Puma published its second-quarter/first-half results today (29 July), and while it celebrated a jump in first-half profits to EUR157.8m (US$187.4m) against a EUR59.4m loss for the same period last year, CEO Bjorn Gulden noted supply challenges linked with a shortage in freight capacity, harbour congestion and Covid-19 restrictions in certain sourcing countries.

With Covid-19 cases rising rapidly in its key sourcing countries in Asia it says securing the supply of its products, remains a “high priority”.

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“The second quarter was a very good quarter for us. Despite a lot of operational issues, we saw very strong growth both in sales and profitability. Supply has been difficult with a shortage in freight capacity, harbor congestion and Covid-19 restrictions in certain sourcing countries,” Gulden said.

“I am very proud of how our organisation has maneuvered through all of these issues and how we managed to achieve these results in the second quarter. Demand for our products in performance, comfort and lifestyle has been strong. The cooperation with our sourcing and retail partners has become even stronger during the Covid-19 pandemic and this continued to help us in the second quarter.

“We are, of course, still worried about the impact Covid-19 will continue to have on our business in the short-term, now especially in the supply chain, but we continue to be very positive for the mid-term outlook for our sector in general and specifically for Puma.”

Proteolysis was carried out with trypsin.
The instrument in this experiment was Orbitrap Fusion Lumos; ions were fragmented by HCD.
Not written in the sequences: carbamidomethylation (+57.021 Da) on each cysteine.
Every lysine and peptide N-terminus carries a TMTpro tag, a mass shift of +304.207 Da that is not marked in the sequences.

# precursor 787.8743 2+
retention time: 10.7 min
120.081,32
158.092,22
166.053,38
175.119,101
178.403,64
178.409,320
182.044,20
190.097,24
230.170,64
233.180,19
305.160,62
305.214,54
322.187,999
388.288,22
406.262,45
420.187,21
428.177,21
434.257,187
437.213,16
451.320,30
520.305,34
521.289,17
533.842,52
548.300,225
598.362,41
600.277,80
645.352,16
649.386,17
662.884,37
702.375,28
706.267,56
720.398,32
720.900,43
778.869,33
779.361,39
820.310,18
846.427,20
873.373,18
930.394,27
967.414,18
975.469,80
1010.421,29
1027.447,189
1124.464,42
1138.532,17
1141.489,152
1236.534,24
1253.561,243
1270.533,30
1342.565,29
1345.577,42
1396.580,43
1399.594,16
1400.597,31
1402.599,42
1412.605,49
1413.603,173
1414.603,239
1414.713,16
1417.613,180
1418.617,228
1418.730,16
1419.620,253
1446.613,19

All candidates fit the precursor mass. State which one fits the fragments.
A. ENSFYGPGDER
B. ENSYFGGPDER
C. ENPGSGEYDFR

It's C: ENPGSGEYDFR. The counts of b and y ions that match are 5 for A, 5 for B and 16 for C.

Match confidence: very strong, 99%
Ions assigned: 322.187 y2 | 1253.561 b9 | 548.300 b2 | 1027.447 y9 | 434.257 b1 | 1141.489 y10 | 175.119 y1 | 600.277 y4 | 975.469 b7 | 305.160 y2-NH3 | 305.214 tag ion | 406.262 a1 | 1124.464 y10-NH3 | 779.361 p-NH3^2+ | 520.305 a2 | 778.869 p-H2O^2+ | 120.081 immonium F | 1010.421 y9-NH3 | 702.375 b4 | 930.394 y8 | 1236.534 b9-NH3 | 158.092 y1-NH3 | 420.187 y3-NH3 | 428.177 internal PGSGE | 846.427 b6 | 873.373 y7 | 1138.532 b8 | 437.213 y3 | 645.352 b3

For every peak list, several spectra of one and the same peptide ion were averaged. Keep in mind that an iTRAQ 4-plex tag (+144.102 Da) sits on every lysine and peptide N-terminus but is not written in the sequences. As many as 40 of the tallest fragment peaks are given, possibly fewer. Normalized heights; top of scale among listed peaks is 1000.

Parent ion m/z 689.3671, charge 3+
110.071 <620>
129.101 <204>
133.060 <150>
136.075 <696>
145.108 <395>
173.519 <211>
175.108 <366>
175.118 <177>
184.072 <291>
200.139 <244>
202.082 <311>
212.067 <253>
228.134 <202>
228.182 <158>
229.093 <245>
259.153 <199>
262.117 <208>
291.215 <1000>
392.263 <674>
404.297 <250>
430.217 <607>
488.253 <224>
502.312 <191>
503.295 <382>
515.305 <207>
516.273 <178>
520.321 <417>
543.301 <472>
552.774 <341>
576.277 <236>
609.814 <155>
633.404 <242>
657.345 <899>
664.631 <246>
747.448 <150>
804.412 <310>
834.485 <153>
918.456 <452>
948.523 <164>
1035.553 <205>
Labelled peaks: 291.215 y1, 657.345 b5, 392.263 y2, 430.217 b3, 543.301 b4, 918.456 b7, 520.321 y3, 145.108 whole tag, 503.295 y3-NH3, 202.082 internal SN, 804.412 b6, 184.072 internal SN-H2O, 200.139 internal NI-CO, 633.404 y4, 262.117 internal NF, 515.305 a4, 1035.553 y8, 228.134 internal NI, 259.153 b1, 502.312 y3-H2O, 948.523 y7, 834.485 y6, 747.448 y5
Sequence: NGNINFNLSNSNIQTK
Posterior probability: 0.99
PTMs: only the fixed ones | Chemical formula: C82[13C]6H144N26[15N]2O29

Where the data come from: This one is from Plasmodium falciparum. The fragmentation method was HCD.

Number crunch

  • H1 net earnings improved to EUR158m from a loss of EUR59m in 2020.
  • Operating result (EBIT) amounted to EUR263m, compared to a loss of EUR44m last time, due to strong sales growth, higher gross profit margin and continued OPEX control.
  • H1 sales up 54% to EUR3.1bn from EUR2.1bn a year prior, driven by double-digit growth rates in all regions and product divisions.

Outlook 2021

Puma noted the year started with an all-time high of Covid-19 cases globally and continued restrictions for operations in numerous markets as well as supply chain constraints due to container shortages and port congestion. In addition to the implications from the pandemic, political tensions in some key markets also had a significant impact on its business.

Last week, the sportswear giant upped its full-year outlook on strong Q2 growth. Sales are expected to increase by 20% for the year.

But it remains concerned about securing supply of its products given Asia’s Covid situation.

“The recent lockdown measures taken by the government in Vietnam result in suspended production at some of our suppliers in South Vietnam. As the duration, intensity and a potential extension of the lockdown measures to other countries remains uncertain, the achievement of our outlook will be subject to continued manufacturing without further major interruptions due to the Covid-19 pandemic,” the group said.

“Puma will continue to mitigate the negative short-term implications of the Covid-19 pandemic by building on its brand momentum and the strong relationships which it gained from being a reliable partner, especially throughout 2020. Our strong and profitable growth in the first half of 2021, a strong product line-up for the rest of the year and very good feedback from retail partners and consumers make us confident for the mid-term success and growth of Puma. “